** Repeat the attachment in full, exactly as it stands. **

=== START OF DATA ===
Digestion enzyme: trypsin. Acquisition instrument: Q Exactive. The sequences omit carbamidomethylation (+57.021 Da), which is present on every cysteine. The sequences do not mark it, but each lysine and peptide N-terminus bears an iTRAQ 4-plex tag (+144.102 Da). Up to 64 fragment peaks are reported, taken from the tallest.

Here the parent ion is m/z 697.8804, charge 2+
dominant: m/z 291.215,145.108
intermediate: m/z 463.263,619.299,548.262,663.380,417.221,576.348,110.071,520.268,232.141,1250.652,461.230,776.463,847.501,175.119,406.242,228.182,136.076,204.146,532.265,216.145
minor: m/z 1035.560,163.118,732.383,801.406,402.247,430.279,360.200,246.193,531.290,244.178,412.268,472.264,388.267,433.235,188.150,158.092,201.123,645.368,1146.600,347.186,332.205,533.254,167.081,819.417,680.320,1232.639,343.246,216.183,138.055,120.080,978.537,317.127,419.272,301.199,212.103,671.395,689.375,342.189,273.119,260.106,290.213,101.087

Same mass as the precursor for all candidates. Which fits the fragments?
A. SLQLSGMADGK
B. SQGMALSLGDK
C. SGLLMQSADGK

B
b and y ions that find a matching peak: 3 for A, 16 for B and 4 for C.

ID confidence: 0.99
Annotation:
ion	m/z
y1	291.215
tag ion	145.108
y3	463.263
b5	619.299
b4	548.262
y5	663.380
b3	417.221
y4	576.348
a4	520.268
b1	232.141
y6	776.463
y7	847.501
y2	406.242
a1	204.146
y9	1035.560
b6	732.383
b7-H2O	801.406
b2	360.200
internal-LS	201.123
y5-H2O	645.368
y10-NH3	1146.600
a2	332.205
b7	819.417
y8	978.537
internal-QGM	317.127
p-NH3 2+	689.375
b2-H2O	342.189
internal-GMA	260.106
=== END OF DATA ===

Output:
Digestion enzyme: trypsin. Acquisition instrument: Q Exactive. The sequences omit carbamidomethylation (+57.021 Da), which is present on every cysteine. The sequences do not mark it, but each lysine and peptide N-terminus bears an iTRAQ 4-plex tag (+144.102 Da). Up to 64 fragment peaks are reported, taken from the tallest.

Here the parent ion is m/z 697.8804, charge 2+
dominant: m/z 291.215,145.108
intermediate: m/z 463.263,619.299,548.262,663.380,417.221,576.348,110.071,520.268,232.141,1250.652,461.230,776.463,847.501,175.119,406.242,228.182,136.076,204.146,532.265,216.145
minor: m/z 1035.560,163.118,732.383,801.406,402.247,430.279,360.200,246.193,531.290,244.178,412.268,472.264,388.267,433.235,188.150,158.092,201.123,645.368,1146.600,347.186,332.205,533.254,167.081,819.417,680.320,1232.639,343.246,216.183,138.055,120.080,978.537,317.127,419.272,301.199,212.103,671.395,689.375,342.189,273.119,260.106,290.213,101.087

Same mass as the precursor for all candidates. Which fits the fragments?
A. SLQLSGMADGK
B. SQGMALSLGDK
C. SGLLMQSADGK

B
b and y ions that find a matching peak: 3 for A, 16 for B and 4 for C.

ID confidence: 0.99
Annotation:
ion	m/z
y1	291.215
tag ion	145.108
y3	463.263
b5	619.299
b4	548.262
y5	663.380
b3	417.221
y4	576.348
a4	520.268
b1	232.141
y6	776.463
y7	847.501
y2	406.242
a1	204.146
y9	1035.560
b6	732.383
b7-H2O	801.406
b2	360.200
internal-LS	201.123
y5-H2O	645.368
y10-NH3	1146.600
a2	332.205
b7	819.417
y8	978.537
internal-QGM	317.127
p-NH3 2+	689.375
b2-H2O	342.189
internal-GMA	260.106